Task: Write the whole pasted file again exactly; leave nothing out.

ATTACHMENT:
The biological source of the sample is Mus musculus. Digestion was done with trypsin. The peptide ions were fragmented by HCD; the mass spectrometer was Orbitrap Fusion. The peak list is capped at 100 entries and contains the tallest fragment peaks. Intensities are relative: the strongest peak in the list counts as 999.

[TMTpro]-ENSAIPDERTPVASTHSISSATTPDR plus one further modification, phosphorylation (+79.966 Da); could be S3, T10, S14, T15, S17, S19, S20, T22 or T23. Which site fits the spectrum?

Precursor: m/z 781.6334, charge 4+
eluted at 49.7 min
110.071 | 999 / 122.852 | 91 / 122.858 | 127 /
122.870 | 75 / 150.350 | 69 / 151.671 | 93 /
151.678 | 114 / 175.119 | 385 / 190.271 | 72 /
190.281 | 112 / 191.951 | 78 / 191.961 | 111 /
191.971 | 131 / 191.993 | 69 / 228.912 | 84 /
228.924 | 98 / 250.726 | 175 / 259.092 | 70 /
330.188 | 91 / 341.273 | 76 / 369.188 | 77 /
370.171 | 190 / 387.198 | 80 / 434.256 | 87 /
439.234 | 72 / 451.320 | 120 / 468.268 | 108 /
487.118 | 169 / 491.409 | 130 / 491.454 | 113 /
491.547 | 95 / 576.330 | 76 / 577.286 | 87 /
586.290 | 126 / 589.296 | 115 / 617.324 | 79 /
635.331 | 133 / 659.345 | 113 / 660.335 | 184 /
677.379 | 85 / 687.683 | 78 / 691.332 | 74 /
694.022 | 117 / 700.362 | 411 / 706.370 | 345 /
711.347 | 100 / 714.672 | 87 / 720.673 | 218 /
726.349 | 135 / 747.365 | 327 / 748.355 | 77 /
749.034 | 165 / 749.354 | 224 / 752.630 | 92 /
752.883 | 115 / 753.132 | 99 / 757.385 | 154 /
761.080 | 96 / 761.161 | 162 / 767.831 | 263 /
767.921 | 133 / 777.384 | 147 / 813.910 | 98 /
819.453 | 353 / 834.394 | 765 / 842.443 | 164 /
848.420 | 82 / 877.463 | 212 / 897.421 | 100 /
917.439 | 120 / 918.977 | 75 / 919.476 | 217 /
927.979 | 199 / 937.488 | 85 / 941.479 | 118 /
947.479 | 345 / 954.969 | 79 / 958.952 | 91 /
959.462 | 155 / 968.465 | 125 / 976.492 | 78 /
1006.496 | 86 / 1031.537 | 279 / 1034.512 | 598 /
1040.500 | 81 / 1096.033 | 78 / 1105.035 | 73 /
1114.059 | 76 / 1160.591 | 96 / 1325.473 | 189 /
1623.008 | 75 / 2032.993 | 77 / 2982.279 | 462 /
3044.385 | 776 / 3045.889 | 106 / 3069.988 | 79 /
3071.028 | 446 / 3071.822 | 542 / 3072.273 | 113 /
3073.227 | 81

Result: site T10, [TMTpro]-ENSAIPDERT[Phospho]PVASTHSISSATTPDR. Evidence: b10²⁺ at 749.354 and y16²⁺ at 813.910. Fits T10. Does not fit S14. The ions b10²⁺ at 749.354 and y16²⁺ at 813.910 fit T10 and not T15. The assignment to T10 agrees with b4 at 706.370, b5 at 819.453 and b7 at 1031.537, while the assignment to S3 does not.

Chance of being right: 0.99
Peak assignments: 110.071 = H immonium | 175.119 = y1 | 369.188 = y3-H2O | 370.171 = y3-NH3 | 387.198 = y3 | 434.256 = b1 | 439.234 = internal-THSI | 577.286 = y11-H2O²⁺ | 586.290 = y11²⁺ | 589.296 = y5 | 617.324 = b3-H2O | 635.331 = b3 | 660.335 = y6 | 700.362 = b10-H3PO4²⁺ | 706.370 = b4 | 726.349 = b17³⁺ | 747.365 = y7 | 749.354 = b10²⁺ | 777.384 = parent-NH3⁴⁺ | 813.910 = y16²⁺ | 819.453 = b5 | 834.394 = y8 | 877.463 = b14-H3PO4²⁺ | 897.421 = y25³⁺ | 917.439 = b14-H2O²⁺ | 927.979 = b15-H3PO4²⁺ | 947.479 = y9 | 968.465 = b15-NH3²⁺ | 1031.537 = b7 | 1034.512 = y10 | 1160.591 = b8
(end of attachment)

The biological source of the sample is Mus musculus. Digestion was done with trypsin. The peptide ions were fragmented by HCD; the mass spectrometer was Orbitrap Fusion. The peak list is capped at 100 entries and contains the tallest fragment peaks. Intensities are relative: the strongest peak in the list counts as 999.

[TMTpro]-ENSAIPDERTPVASTHSISSATTPDR plus one further modification, phosphorylation (+79.966 Da); could be S3, T10, S14, T15, S17, S19, S20, T22 or T23. Which site fits the spectrum?

Precursor: m/z 781.6334, charge 4+
eluted at 49.7 min
110.071 | 999 / 122.852 | 91 / 122.858 | 127 /
122.870 | 75 / 150.350 | 69 / 151.671 | 93 /
151.678 | 114 / 175.119 | 385 / 190.271 | 72 /
190.281 | 112 / 191.951 | 78 / 191.961 | 111 /
191.971 | 131 / 191.993 | 69 / 228.912 | 84 /
228.924 | 98 / 250.726 | 175 / 259.092 | 70 /
330.188 | 91 / 341.273 | 76 / 369.188 | 77 /
370.171 | 190 / 387.198 | 80 / 434.256 | 87 /
439.234 | 72 / 451.320 | 120 / 468.268 | 108 /
487.118 | 169 / 491.409 | 130 / 491.454 | 113 /
491.547 | 95 / 576.330 | 76 / 577.286 | 87 /
586.290 | 126 / 589.296 | 115 / 617.324 | 79 /
635.331 | 133 / 659.345 | 113 / 660.335 | 184 /
677.379 | 85 / 687.683 | 78 / 691.332 | 74 /
694.022 | 117 / 700.362 | 411 / 706.370 | 345 /
711.347 | 100 / 714.672 | 87 / 720.673 | 218 /
726.349 | 135 / 747.365 | 327 / 748.355 | 77 /
749.034 | 165 / 749.354 | 224 / 752.630 | 92 /
752.883 | 115 / 753.132 | 99 / 757.385 | 154 /
761.080 | 96 / 761.161 | 162 / 767.831 | 263 /
767.921 | 133 / 777.384 | 147 / 813.910 | 98 /
819.453 | 353 / 834.394 | 765 / 842.443 | 164 /
848.420 | 82 / 877.463 | 212 / 897.421 | 100 /
917.439 | 120 / 918.977 | 75 / 919.476 | 217 /
927.979 | 199 / 937.488 | 85 / 941.479 | 118 /
947.479 | 345 / 954.969 | 79 / 958.952 | 91 /
959.462 | 155 / 968.465 | 125 / 976.492 | 78 /
1006.496 | 86 / 1031.537 | 279 / 1034.512 | 598 /
1040.500 | 81 / 1096.033 | 78 / 1105.035 | 73 /
1114.059 | 76 / 1160.591 | 96 / 1325.473 | 189 /
1623.008 | 75 / 2032.993 | 77 / 2982.279 | 462 /
3044.385 | 776 / 3045.889 | 106 / 3069.988 | 79 /
3071.028 | 446 / 3071.822 | 542 / 3072.273 | 113 /
3073.227 | 81

Result: site T10, [TMTpro]-ENSAIPDERT[Phospho]PVASTHSISSATTPDR. Evidence: b10²⁺ at 749.354 and y16²⁺ at 813.910. Fits T10. Does not fit S14. The ions b10²⁺ at 749.354 and y16²⁺ at 813.910 fit T10 and not T15. The assignment to T10 agrees with b4 at 706.370, b5 at 819.453 and b7 at 1031.537, while the assignment to S3 does not.

Chance of being right: 0.99
Peak assignments: 110.071 = H immonium | 175.119 = y1 | 369.188 = y3-H2O | 370.171 = y3-NH3 | 387.198 = y3 | 434.256 = b1 | 439.234 = internal-THSI | 577.286 = y11-H2O²⁺ | 586.290 = y11²⁺ | 589.296 = y5 | 617.324 = b3-H2O | 635.331 = b3 | 660.335 = y6 | 700.362 = b10-H3PO4²⁺ | 706.370 = b4 | 726.349 = b17³⁺ | 747.365 = y7 | 749.354 = b10²⁺ | 777.384 = parent-NH3⁴⁺ | 813.910 = y16²⁺ | 819.453 = b5 | 834.394 = y8 | 877.463 = b14-H3PO4²⁺ | 897.421 = y25³⁺ | 917.439 = b14-H2O²⁺ | 927.979 = b15-H3PO4²⁺ | 947.479 = y9 | 968.465 = b15-NH3²⁺ | 1031.537 = b7 | 1034.512 = y10 | 1160.591 = b8